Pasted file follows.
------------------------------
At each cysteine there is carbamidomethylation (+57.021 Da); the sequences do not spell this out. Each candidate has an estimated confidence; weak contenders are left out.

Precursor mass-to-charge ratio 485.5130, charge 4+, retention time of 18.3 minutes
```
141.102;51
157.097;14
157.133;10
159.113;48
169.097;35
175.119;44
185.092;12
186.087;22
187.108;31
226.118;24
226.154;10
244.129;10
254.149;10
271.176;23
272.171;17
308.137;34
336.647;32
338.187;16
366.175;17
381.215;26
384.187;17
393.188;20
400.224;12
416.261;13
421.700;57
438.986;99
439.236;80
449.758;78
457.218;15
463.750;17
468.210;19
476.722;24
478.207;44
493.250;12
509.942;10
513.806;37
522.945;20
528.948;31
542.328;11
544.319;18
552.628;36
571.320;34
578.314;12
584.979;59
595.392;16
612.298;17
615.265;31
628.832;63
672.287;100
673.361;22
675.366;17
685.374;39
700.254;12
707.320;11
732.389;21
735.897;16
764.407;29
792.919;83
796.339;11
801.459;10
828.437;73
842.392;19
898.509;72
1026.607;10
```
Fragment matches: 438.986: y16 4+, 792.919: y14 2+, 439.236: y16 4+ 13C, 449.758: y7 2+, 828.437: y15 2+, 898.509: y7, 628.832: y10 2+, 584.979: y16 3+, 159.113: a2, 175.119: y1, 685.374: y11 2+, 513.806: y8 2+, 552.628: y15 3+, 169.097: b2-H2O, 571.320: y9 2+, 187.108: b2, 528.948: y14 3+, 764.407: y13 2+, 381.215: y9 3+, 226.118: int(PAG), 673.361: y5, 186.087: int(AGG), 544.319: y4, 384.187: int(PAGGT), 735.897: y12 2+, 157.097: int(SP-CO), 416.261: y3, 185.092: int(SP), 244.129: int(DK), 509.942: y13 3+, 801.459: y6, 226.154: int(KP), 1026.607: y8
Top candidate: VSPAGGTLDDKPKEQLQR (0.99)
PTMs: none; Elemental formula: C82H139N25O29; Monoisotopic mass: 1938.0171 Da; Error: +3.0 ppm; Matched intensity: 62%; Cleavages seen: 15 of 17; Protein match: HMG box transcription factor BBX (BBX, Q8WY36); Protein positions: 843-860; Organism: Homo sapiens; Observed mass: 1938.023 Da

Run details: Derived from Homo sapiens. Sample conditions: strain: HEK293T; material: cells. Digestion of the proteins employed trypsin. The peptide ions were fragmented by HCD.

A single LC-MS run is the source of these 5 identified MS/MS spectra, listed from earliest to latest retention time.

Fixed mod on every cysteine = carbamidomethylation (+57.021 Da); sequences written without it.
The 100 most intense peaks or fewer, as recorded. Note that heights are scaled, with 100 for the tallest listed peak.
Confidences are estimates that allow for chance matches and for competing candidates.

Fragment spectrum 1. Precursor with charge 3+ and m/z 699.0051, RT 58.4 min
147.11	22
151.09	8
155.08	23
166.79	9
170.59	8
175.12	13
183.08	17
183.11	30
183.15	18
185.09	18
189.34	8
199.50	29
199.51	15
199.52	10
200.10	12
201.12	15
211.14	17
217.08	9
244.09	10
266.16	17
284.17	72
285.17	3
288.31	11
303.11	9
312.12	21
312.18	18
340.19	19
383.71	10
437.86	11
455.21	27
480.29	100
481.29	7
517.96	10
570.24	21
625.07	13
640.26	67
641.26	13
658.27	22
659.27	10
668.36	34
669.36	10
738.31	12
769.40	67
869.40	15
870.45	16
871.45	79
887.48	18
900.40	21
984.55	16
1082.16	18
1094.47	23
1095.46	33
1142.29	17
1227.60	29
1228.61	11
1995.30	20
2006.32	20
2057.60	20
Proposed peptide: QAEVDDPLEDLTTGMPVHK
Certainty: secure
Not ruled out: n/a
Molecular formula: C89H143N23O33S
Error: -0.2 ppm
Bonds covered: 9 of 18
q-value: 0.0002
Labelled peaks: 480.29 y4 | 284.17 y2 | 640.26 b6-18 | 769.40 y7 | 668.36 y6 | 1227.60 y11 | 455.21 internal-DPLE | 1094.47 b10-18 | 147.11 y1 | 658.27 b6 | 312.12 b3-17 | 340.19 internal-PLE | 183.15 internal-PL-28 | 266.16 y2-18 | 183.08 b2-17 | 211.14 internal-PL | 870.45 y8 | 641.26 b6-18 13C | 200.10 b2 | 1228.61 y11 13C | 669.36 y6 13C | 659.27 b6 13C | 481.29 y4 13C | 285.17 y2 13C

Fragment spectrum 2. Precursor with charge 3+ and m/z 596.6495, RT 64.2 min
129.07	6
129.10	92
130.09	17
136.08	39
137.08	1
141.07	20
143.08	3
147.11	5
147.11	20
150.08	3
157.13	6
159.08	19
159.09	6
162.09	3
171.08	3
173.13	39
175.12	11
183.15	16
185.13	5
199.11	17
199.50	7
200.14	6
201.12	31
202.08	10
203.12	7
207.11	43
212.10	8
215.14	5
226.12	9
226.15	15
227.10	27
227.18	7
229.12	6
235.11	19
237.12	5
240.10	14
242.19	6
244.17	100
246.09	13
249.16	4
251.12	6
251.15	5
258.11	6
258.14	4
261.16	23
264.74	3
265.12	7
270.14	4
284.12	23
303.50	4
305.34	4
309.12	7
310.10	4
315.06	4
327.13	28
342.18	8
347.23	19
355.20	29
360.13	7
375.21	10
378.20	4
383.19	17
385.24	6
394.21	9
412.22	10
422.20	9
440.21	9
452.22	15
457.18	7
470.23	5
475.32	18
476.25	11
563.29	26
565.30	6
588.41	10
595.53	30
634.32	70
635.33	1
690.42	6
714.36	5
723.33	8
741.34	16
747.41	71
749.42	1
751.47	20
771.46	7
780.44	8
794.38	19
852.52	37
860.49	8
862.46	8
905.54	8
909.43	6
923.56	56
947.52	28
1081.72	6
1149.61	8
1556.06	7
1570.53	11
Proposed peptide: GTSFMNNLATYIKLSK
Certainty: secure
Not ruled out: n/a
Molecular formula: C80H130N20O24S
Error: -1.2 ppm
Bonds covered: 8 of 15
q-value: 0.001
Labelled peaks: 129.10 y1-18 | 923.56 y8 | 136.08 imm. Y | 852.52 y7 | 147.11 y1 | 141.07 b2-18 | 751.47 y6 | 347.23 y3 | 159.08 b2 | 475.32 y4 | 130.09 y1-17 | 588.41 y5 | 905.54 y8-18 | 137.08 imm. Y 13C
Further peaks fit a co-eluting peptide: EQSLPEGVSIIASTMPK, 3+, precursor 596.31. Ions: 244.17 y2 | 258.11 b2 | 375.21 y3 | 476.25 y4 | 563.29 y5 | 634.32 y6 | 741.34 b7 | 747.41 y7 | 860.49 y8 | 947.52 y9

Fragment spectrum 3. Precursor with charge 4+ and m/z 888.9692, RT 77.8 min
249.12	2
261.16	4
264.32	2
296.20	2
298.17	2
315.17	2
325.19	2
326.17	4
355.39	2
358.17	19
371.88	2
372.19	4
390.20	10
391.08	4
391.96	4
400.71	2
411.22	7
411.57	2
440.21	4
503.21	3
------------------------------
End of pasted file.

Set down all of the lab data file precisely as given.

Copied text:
At each cysteine there is carbamidomethylation (+57.021 Da); the sequences do not spell this out. Each candidate has an estimated confidence; weak contenders are left out.

Precursor mass-to-charge ratio 485.5130, charge 4+, retention time of 18.3 minutes
```
141.102;51
157.097;14
157.133;10
159.113;48
169.097;35
175.119;44
185.092;12
186.087;22
187.108;31
226.118;24
226.154;10
244.129;10
254.149;10
271.176;23
272.171;17
308.137;34
336.647;32
338.187;16
366.175;17
381.215;26
384.187;17
393.188;20
400.224;12
416.261;13
421.700;57
438.986;99
439.236;80
449.758;78
457.218;15
463.750;17
468.210;19
476.722;24
478.207;44
493.250;12
509.942;10
513.806;37
522.945;20
528.948;31
542.328;11
544.319;18
552.628;36
571.320;34
578.314;12
584.979;59
595.392;16
612.298;17
615.265;31
628.832;63
672.287;100
673.361;22
675.366;17
685.374;39
700.254;12
707.320;11
732.389;21
735.897;16
764.407;29
792.919;83
796.339;11
801.459;10
828.437;73
842.392;19
898.509;72
1026.607;10
```
Fragment matches: 438.986: y16 4+, 792.919: y14 2+, 439.236: y16 4+ 13C, 449.758: y7 2+, 828.437: y15 2+, 898.509: y7, 628.832: y10 2+, 584.979: y16 3+, 159.113: a2, 175.119: y1, 685.374: y11 2+, 513.806: y8 2+, 552.628: y15 3+, 169.097: b2-H2O, 571.320: y9 2+, 187.108: b2, 528.948: y14 3+, 764.407: y13 2+, 381.215: y9 3+, 226.118: int(PAG), 673.361: y5, 186.087: int(AGG), 544.319: y4, 384.187: int(PAGGT), 735.897: y12 2+, 157.097: int(SP-CO), 416.261: y3, 185.092: int(SP), 244.129: int(DK), 509.942: y13 3+, 801.459: y6, 226.154: int(KP), 1026.607: y8
Top candidate: VSPAGGTLDDKPKEQLQR (0.99)
PTMs: none; Elemental formula: C82H139N25O29; Monoisotopic mass: 1938.0171 Da; Error: +3.0 ppm; Matched intensity: 62%; Cleavages seen: 15 of 17; Protein match: HMG box transcription factor BBX (BBX, Q8WY36); Protein positions: 843-860; Organism: Homo sapiens; Observed mass: 1938.023 Da

Run details: Derived from Homo sapiens. Sample conditions: strain: HEK293T; material: cells. Digestion of the proteins employed trypsin. The peptide ions were fragmented by HCD.

A single LC-MS run is the source of these 5 identified MS/MS spectra, listed from earliest to latest retention time.

Fixed mod on every cysteine = carbamidomethylation (+57.021 Da); sequences written without it.
The 100 most intense peaks or fewer, as recorded. Note that heights are scaled, with 100 for the tallest listed peak.
Confidences are estimates that allow for chance matches and for competing candidates.

Fragment spectrum 1. Precursor with charge 3+ and m/z 699.0051, RT 58.4 min
147.11	22
151.09	8
155.08	23
166.79	9
170.59	8
175.12	13
183.08	17
183.11	30
183.15	18
185.09	18
189.34	8
199.50	29
199.51	15
199.52	10
200.10	12
201.12	15
211.14	17
217.08	9
244.09	10
266.16	17
284.17	72
285.17	3
288.31	11
303.11	9
312.12	21
312.18	18
340.19	19
383.71	10
437.86	11
455.21	27
480.29	100
481.29	7
517.96	10
570.24	21
625.07	13
640.26	67
641.26	13
658.27	22
659.27	10
668.36	34
669.36	10
738.31	12
769.40	67
869.40	15
870.45	16
871.45	79
887.48	18
900.40	21
984.55	16
1082.16	18
1094.47	23
1095.46	33
1142.29	17
1227.60	29
1228.61	11
1995.30	20
2006.32	20
2057.60	20
Proposed peptide: QAEVDDPLEDLTTGMPVHK
Certainty: secure
Not ruled out: n/a
Molecular formula: C89H143N23O33S
Error: -0.2 ppm
Bonds covered: 9 of 18
q-value: 0.0002
Labelled peaks: 480.29 y4 | 284.17 y2 | 640.26 b6-18 | 769.40 y7 | 668.36 y6 | 1227.60 y11 | 455.21 internal-DPLE | 1094.47 b10-18 | 147.11 y1 | 658.27 b6 | 312.12 b3-17 | 340.19 internal-PLE | 183.15 internal-PL-28 | 266.16 y2-18 | 183.08 b2-17 | 211.14 internal-PL | 870.45 y8 | 641.26 b6-18 13C | 200.10 b2 | 1228.61 y11 13C | 669.36 y6 13C | 659.27 b6 13C | 481.29 y4 13C | 285.17 y2 13C

Fragment spectrum 2. Precursor with charge 3+ and m/z 596.6495, RT 64.2 min
129.07	6
129.10	92
130.09	17
136.08	39
137.08	1
141.07	20
143.08	3
147.11	5
147.11	20
150.08	3
157.13	6
159.08	19
159.09	6
162.09	3
171.08	3
173.13	39
175.12	11
183.15	16
185.13	5
199.11	17
199.50	7
200.14	6
201.12	31
202.08	10
203.12	7
207.11	43
212.10	8
215.14	5
226.12	9
226.15	15
227.10	27
227.18	7
229.12	6
235.11	19
237.12	5
240.10	14
242.19	6
244.17	100
246.09	13
249.16	4
251.12	6
251.15	5
258.11	6
258.14	4
261.16	23
264.74	3
265.12	7
270.14	4
284.12	23
303.50	4
305.34	4
309.12	7
310.10	4
315.06	4
327.13	28
342.18	8
347.23	19
355.20	29
360.13	7
375.21	10
378.20	4
383.19	17
385.24	6
394.21	9
412.22	10
422.20	9
440.21	9
452.22	15
457.18	7
470.23	5
475.32	18
476.25	11
563.29	26
565.30	6
588.41	10
595.53	30
634.32	70
635.33	1
690.42	6
714.36	5
723.33	8
741.34	16
747.41	71
749.42	1
751.47	20
771.46	7
780.44	8
794.38	19
852.52	37
860.49	8
862.46	8
905.54	8
909.43	6
923.56	56
947.52	28
1081.72	6
1149.61	8
1556.06	7
1570.53	11
Proposed peptide: GTSFMNNLATYIKLSK
Certainty: secure
Not ruled out: n/a
Molecular formula: C80H130N20O24S
Error: -1.2 ppm
Bonds covered: 8 of 15
q-value: 0.001
Labelled peaks: 129.10 y1-18 | 923.56 y8 | 136.08 imm. Y | 852.52 y7 | 147.11 y1 | 141.07 b2-18 | 751.47 y6 | 347.23 y3 | 159.08 b2 | 475.32 y4 | 130.09 y1-17 | 588.41 y5 | 905.54 y8-18 | 137.08 imm. Y 13C
Further peaks fit a co-eluting peptide: EQSLPEGVSIIASTMPK, 3+, precursor 596.31. Ions: 244.17 y2 | 258.11 b2 | 375.21 y3 | 476.25 y4 | 563.29 y5 | 634.32 y6 | 741.34 b7 | 747.41 y7 | 860.49 y8 | 947.52 y9

Fragment spectrum 3. Precursor with charge 4+ and m/z 888.9692, RT 77.8 min
249.12	2
261.16	4
264.32	2
296.20	2
298.17	2
315.17	2
325.19	2
326.17	4
355.39	2
358.17	19
371.88	2
372.19	4
390.20	10
391.08	4
391.96	4
400.71	2
411.22	7
411.57	2
440.21	4
503.21	3